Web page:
15 May 2019

Winston Peters blames Fonterra's 'bad decisions' for Tip Top sale

9:10 am on 15 May 2019

Acting Prime Minister Winston Peters has called the sale of ice cream company Tip Top a "sad day" for New Zealand, laying the blame squarely on past management at Fonterra.

Winston Peters

Winston Peters is acting Prime Minister while Jacinda Ardern hosts a summit in Paris Photo: Ana Tovey / RNZ

Dairy collective Fonterra, New Zealand's largest company, is selling ice cream company Tip Top for $380 million to the British-based ice cream company Froneri.

Mr Peters has criticised the sale, and told Morning Report it was against country's national interest for the company to be sold to overseas buyers. He pinned the blame specifically on past governments and Fonterra's former management.

"One of the reasons why this is happening is because of the disastrous investment in BeingMate which came at hundreds of hundreds of millions of dollars of lost opportunity cost, in effect, to Fonterra.

"I'm just saying that surely we understand now, with greater clarity, the mistaken approach of the prior administrations and ... dare I say it in this case, Fonterra. I'm not blaming the present management but I am blaming the past management where people were paid massive salaries whilst the company was being imperilled."

However, he said the government would not be looking at legislation to specifically stop sales like that of Tip Top.

"We can't intervene like that, but here's the rub: we are trying to add value to our products to afford the wealth and employment of New Zealanders and when these things happen we need to look at why they happen and ask ourselves 'how did we get to the situation where in 2001 Fonterra bought that operation, Tip Top, and now in 2019 because of some serious mismanagement mistakes and bad decisions we're selling it to the advantage of another economy and not ours."

"Fonterra is not a government-owned company but we are making it very clear that if you want a supportive environment around New Zealand businesses and New Zealand entities then there are certain principles that should be followed.

"I railed about it and said we need to have a dramatic change in our economic approach. We had a sort of superficial commentary from lots of people who now want to know what the answers are and the first thing we need to know was that the sale was taking place. If a government is not told about this type of thing then we're left with the aftermath and the circumstances of a fait accompli."

He argued the government's research and development tax credits would help New Zealand businesses transition from simple commodities to higher-technology and value-added products.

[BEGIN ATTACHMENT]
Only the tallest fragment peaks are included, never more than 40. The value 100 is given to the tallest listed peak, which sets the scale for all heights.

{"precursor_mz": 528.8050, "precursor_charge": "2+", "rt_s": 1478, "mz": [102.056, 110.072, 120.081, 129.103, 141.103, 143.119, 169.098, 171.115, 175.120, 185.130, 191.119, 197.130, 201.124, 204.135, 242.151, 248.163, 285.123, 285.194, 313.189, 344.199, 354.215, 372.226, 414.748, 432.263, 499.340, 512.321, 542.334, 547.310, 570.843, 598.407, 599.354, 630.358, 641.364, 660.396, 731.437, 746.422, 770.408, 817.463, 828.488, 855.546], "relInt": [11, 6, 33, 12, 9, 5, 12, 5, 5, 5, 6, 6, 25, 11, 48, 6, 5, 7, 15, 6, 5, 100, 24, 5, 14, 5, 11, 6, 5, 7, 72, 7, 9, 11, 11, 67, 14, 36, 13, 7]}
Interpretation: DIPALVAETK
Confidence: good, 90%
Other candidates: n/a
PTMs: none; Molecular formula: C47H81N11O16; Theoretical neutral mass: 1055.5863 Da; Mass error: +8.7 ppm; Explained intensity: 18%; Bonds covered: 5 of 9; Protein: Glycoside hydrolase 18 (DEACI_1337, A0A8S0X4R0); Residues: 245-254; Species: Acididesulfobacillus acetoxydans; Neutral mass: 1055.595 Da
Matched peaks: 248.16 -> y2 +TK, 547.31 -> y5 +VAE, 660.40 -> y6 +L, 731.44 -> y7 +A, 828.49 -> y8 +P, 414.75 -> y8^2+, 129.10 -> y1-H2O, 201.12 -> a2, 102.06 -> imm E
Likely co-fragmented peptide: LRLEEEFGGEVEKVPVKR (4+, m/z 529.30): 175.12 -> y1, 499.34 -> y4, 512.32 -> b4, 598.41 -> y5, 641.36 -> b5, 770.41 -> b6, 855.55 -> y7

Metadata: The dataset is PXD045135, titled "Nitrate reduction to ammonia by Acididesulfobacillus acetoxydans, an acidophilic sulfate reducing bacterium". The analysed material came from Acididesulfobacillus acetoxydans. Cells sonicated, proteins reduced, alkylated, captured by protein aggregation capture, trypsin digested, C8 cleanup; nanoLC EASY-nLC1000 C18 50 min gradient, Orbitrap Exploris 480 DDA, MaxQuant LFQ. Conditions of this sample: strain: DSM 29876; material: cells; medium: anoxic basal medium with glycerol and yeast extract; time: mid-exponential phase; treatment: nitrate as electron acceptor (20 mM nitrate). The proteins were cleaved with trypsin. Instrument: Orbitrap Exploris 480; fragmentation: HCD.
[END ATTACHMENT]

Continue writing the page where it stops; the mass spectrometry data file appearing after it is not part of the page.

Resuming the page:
"The first thing we did about it was to massively increase the research and development funding from government to business in New Zealand. The second thing we're gonna do about it is ensure we focus wherever we possibly can on added value, and the third thing we will not do is just ignore the mistakes of the past and so believe that somehow these people who behaved in what I would call a mostly irresponsible way were somehow right."

However it was not clear how such an approach and awareness would prevent sales like that of Tip Top, or even investment in offshore companies like BeingMate which specialises in turning milk into baby formula, a value-added product.

Trade wars, steel tariffs and FTAs

Mr Peters was also questioned about the looming threat of trade war between the United States and China.

"It's always been concerning that for the threat of this approach when it comes to international trade because in the end there'll be a knock-on effect and it could very likely affect New Zealand adversely," he said.

"But, it's a situation that's controlled by the American voter or the American domestic market and we can't change that other than to say that we are concerned about its ramifications for us and countries like us.

He said progress was being made on reducing trade barriers with the US.

"We're working very seriously on two things, the steel and aluminium tariffs but secondly a free trade deal with the biggest economy in the world - namely, the United States.

"Vice President of the United States Mike Pence promised me to be working on it from that day forth and so we have expectations that we're taking the matter a whole lot further recently."

He said there was life in a US trade deal, and also pointed towards moves being made towards a trade deal with the EU.

"Yes there is, for the very reason that Trump laid out in his speech and was recited back to Vice President Pence and more importantly we went decades with no progress with respect to the EU and a fair trade deal and now it's a matter of serious progress as we speak.